Getting Fat Really Will Shorten Your Lifespan (And Your Sexspan)

Contrary to a previous study claiming that fatter people live longer than underweight people (a flawed study that was, not surprisingly, trumpeted by feminists, fatties and those who shudder at the thought of sexual market standards), a new study has concluded that fatness will shorten your lifespan:

While some past studies have shown that persons carrying a few extra pounds in their 70s live longer than their thinner counterparts, a new study that measured subjects’ weight at multiple points over a longer period of time reveals the opposite.

Research from Adventist Health Studies recently published in the Journal of the American Geriatrics Society showed that men over 75 with a body mass index (BMI) greater than 22.3 had a 3.7-year shorter life expectancy, and women over 75 with a BMI greater than 27.4 had a 2.1-year shorter life expectancy. Generally, a BMI between 18.5 and 24.9 is considered normal weight, and a BMI of 25 to 29.9 is considered overweight. A BMI of 30 or more is considered obese.

A good rule of thumb to take into consideration when trawling scientific studies is that the more a study’s results contradict common sense, the likelier it is that there was some flaw in experimental procedure. It’s not OK to plump up as you get older; you should be striving to maintain your youthful weight for your whole life. Paleo eating and regular exercise of the short burst variety (weightlifting and wind sprints) will help you in your goal. For those who think this is impossible, you only have to look at modern day hunter gatherer tribes. In those, the elderly (that is, the few who avoid getting murdered or mauled to death) stay thin and sinewy right up until the end.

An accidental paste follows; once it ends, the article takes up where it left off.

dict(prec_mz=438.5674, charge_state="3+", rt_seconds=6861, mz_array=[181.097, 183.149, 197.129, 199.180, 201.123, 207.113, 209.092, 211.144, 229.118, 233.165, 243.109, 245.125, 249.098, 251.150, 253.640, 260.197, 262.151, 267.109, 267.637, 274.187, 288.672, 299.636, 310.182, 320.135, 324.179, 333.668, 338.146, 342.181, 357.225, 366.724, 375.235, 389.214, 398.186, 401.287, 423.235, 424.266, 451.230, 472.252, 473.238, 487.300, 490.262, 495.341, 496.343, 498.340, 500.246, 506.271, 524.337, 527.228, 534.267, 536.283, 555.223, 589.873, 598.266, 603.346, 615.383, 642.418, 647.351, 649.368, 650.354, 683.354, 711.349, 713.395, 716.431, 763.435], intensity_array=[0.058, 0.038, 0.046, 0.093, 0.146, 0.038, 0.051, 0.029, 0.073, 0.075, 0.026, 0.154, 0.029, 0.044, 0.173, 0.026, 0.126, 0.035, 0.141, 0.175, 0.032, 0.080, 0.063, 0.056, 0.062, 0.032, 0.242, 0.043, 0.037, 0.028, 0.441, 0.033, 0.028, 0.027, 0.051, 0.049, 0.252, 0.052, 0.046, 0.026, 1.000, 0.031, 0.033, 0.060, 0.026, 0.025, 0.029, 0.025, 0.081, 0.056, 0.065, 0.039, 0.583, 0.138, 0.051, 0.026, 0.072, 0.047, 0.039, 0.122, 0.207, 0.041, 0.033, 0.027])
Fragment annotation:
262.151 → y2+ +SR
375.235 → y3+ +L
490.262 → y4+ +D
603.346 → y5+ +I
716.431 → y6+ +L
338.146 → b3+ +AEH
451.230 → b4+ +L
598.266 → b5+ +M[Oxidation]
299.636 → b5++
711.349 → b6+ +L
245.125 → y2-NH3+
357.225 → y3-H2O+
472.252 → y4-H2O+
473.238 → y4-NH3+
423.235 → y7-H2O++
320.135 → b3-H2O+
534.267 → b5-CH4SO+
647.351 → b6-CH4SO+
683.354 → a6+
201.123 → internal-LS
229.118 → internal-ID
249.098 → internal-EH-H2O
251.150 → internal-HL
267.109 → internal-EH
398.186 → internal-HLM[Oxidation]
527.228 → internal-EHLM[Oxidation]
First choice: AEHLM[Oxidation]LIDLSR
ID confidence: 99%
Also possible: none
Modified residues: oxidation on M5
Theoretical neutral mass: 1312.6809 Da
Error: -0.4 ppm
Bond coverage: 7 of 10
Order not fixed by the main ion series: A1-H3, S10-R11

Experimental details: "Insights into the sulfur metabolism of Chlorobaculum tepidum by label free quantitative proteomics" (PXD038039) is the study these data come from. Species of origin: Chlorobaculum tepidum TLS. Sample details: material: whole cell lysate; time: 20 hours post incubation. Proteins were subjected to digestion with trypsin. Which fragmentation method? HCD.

In related news, getting fat is much worse for a woman’s sex and love life than it is for a man’s. (Paging that idiot commenter who thought he was being smartly impartial with his heavy-handed “reminders” that women don’t like all the fat men, either. Well, the facts suggest otherwise, schnerdling.)

Men are more concerned with their partner’s body type than women but they also seem to value family more highly, according to a new survey released on Tuesday.

Nearly half of men questioned in the poll of 70,000 people said they would ditch a partner who gained weight, compared to only 20 percent of women.

Two-third of men also said they had fantasized about their partner’s friends, while only one-third of women had done so.

Ladeez, if you want to keep your man interested in you, you have to stay sexy and slender. Men, the findings (and general life observations) show that getting fatter won’t hurt your love life very much. Don’t push it, though. Few people who aren’t freak fetishists are sexually aroused by morbid obesity.

Another valuable CH lesson, free of charge!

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